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FDA Bans Food Product: Safety Concerns Prompt Precautionary Action



Clear Facts

  • The FDA is banning the use of brominated vegetable oil (BVO) in food products due to safety concerns, as per recent studies from the National Institute of Health (NIH).
  • BVO, primarily found in sodas and certain fruit juices, has been a controversial additive since its removal from the FDA’s Generally Recognized as Safe (GRAS) list in 1970.
  • Companies are given one year from the ban’s effectivity on August 2 to use up their existing stock of BVO-containing products and modify their formulation to be BVO-free.

The use of brominated vegetable oil (BVO), a food additive predominantly used in sodas to keep citrus flavoring from separating, is nearing its end. The FDA will cease its approval for BVO’s use in food items due to safety concerns revealed in recent studies by the National Institute of Health (NIH).

BVO is essentially a vegetable oil modified with bromine. The Environmental Working Group (EWG), a non-profit research and consumer health advocacy organization, has identified numerous products, mainly sodas and some fruit juices, that contain BVO. Its safety has been under question since 1970 when it was removed from the FDA’s GRAS list.

“The FDA has only permitted BVO in products in minimal quantities and with stricter safety oversight.”
Over time, market pressures have encouraged several companies to remove BVO from their consumer goods. Additional research has now influenced the FDA to request a comprehensive ban on BVO use.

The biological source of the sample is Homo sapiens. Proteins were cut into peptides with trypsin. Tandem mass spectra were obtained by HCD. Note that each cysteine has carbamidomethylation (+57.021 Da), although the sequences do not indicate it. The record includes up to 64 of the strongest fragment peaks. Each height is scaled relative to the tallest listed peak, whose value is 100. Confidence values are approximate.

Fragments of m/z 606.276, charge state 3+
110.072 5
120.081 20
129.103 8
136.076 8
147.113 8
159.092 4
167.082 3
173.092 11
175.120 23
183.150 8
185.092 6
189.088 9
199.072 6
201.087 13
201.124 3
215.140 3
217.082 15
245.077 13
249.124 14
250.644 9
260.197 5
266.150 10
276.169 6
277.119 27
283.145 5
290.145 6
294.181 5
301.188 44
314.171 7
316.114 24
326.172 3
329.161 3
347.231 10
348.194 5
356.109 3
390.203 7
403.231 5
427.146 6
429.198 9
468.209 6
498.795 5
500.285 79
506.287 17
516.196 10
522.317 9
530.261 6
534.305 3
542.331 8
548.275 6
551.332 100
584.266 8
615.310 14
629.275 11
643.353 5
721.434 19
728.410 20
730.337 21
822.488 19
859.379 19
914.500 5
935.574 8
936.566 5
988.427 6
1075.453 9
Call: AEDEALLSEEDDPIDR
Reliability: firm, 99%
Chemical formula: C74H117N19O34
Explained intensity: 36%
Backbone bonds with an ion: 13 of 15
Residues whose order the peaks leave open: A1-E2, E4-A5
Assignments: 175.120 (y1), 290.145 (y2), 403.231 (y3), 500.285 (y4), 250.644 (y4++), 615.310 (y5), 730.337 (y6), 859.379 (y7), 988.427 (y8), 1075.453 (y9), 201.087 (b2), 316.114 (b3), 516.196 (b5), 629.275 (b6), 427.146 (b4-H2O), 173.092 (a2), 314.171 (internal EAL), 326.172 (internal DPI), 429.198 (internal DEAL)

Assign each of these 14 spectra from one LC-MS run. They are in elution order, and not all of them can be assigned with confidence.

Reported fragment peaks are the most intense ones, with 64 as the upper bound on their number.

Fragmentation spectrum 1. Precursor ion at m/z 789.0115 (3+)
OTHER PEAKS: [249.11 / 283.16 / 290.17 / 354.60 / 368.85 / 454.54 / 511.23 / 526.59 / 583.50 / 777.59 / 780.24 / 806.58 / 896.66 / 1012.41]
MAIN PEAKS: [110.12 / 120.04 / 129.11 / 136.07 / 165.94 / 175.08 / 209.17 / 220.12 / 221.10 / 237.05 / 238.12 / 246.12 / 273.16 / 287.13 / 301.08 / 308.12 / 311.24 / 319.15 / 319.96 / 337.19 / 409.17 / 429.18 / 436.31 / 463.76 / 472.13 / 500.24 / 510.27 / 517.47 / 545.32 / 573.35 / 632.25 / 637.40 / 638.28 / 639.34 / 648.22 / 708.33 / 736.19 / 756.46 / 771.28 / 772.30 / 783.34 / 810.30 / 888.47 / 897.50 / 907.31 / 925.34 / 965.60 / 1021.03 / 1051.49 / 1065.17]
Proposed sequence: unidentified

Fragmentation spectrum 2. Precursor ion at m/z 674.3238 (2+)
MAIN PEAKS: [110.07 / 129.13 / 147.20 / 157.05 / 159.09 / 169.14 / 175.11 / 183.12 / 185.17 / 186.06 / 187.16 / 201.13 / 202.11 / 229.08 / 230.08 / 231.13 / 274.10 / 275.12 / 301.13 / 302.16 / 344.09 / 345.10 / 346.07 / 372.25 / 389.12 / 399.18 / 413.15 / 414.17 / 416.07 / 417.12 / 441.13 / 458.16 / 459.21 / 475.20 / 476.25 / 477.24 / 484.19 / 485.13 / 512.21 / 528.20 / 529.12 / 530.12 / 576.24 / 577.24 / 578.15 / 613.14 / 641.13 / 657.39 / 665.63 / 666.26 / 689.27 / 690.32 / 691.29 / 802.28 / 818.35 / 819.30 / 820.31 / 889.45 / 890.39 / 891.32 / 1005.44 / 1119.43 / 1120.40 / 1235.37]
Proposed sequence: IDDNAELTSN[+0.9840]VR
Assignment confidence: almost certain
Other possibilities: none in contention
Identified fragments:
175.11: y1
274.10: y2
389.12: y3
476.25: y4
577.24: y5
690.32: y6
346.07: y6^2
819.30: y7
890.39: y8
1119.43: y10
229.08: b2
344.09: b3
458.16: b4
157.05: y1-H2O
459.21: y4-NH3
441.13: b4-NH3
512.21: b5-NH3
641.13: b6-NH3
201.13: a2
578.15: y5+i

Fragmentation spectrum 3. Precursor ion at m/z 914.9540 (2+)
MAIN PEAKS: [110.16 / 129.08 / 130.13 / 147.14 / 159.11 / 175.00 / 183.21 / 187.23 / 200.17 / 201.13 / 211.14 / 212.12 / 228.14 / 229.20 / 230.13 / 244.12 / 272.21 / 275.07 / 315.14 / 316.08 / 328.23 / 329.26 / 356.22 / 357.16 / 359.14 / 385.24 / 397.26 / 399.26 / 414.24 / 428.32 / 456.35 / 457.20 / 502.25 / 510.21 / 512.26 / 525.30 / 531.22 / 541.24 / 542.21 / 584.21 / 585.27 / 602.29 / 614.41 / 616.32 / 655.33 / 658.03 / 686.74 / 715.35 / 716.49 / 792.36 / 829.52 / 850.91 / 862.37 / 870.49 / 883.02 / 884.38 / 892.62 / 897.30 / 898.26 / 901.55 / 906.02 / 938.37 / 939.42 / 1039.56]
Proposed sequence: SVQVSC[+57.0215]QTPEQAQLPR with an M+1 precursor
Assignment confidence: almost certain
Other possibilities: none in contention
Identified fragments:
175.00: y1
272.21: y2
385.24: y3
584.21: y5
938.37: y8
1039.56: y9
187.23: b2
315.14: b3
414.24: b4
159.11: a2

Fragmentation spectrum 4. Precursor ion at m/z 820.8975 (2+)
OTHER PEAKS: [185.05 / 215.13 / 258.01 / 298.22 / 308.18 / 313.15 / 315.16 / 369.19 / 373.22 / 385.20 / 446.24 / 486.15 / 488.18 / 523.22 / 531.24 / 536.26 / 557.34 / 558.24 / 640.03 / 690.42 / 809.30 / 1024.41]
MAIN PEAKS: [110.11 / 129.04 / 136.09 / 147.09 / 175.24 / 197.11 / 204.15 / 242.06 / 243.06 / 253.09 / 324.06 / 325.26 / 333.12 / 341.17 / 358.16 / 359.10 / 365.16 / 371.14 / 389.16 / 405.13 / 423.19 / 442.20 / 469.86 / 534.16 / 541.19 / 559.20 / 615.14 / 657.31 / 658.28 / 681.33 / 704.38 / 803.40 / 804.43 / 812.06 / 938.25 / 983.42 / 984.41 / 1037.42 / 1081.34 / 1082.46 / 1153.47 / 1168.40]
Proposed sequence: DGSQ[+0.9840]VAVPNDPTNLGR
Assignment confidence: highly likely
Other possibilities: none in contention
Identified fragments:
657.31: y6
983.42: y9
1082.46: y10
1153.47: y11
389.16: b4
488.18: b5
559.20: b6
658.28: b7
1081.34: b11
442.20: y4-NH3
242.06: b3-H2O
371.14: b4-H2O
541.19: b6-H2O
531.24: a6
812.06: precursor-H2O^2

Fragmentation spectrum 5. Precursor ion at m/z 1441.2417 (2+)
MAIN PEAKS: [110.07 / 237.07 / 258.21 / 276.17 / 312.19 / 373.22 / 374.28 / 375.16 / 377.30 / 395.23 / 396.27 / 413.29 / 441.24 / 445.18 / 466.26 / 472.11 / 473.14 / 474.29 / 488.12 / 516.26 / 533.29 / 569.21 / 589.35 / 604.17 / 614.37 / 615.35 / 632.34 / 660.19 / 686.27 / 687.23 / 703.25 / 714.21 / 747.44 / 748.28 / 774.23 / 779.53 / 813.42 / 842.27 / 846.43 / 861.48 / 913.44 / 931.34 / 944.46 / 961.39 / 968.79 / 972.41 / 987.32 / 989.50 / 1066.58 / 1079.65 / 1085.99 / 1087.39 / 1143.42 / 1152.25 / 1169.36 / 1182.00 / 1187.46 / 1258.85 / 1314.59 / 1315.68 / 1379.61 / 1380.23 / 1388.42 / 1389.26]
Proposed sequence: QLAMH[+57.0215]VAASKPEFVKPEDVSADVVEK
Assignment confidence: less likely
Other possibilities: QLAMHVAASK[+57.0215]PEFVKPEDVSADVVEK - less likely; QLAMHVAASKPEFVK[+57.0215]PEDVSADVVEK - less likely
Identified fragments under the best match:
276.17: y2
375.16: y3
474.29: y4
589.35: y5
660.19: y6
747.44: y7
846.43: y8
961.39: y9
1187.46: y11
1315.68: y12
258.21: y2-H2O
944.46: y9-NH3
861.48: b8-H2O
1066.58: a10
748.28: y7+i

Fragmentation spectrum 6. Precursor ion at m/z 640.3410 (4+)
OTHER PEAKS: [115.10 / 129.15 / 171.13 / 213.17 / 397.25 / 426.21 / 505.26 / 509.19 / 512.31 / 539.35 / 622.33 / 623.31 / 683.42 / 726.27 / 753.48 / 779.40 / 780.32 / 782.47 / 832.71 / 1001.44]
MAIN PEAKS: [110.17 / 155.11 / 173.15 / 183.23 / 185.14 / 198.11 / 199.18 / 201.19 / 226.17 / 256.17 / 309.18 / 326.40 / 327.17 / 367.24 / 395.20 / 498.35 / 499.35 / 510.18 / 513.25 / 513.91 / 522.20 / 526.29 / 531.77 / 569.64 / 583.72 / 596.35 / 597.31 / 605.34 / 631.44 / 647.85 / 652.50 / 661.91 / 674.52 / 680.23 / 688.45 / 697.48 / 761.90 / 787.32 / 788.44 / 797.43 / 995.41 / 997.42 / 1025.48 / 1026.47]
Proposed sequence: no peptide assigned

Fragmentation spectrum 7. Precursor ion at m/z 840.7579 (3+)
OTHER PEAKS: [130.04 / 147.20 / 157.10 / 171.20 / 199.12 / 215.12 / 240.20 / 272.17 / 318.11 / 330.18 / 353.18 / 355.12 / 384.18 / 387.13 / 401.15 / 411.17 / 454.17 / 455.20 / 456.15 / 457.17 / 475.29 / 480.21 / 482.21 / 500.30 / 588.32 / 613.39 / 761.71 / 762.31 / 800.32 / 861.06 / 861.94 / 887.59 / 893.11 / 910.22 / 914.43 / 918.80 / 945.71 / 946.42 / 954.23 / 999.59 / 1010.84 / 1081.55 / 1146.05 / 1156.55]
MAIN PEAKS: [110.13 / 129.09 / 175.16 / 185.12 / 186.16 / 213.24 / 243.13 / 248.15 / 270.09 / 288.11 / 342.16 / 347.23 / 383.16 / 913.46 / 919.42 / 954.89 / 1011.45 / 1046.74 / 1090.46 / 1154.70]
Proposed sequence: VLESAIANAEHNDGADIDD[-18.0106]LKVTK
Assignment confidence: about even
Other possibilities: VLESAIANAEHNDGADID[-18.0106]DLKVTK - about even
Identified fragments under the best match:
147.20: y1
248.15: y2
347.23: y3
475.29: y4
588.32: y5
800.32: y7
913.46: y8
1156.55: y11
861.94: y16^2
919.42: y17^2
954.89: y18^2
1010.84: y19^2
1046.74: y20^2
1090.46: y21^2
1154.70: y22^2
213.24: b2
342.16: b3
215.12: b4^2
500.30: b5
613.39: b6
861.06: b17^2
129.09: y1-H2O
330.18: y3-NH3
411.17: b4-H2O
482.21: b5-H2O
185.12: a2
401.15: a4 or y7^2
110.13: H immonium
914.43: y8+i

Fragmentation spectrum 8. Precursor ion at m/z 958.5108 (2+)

The FDA’s new regulation, which prohibits BVO in products, will take effect on August 2. However, companies are afforded a one-year grace period after this date to sell their existing BVO-containing stock. They will also need to reformulate and rebrand their products in compliance with the new BVO-free standard.

Several studies have highlighted potential health risks related to BVO consumption. A 1976 study revealed that pigs who ingested BVO suffered damage to their hearts, kidneys, liver, and testicles. More recently, a 2022 rat study showed that BVO could remain in the body after consumption, accumulating in the heart, liver, and fat tissue of the animals.

“The FDA cites a 2022 rat study demonstrating that BVO can continue to stay in the body post-consumption, accumulating in the hearts, livers, and fat tissues of these rats.”
Until the BVO ban is fully implemented, the EWG advises consumers to proceed with caution. Individuals are encouraged to limit their soda and concentrated fruit juice intake, opting for water whenever possible. Regularly checking ingredient labels is also crucial to avoid products that contain BVO.

While enjoying an occasional soda may not be detrimental, it is not recommended to make it a daily routine. With the impending BVO ban, consumers can anticipate safer, healthier choices in the beverage industry.

Let us know what you think, please share your thoughts in the comments below.




  1. ROBERT Gordon STONE

    July 5, 2024 at 1:37 pm

    How long has this been killing us and why was it allowed before it was testing longer or at all!

  2. Spanabama

    July 10, 2024 at 1:13 pm

    It’s called “Lobbying” which is a legal process normally known as “Bribing” government from taking steps to protect the people. Corporate profit is more important than the safety of the American public. It took 40 years after BVO was questioned by the FDA and found “generally” safety for consumption to confirm it is in fact harmful to consume. 40 Years….!!!! Money runs this country, the government, corporations, FDA, not the safety of the American Public.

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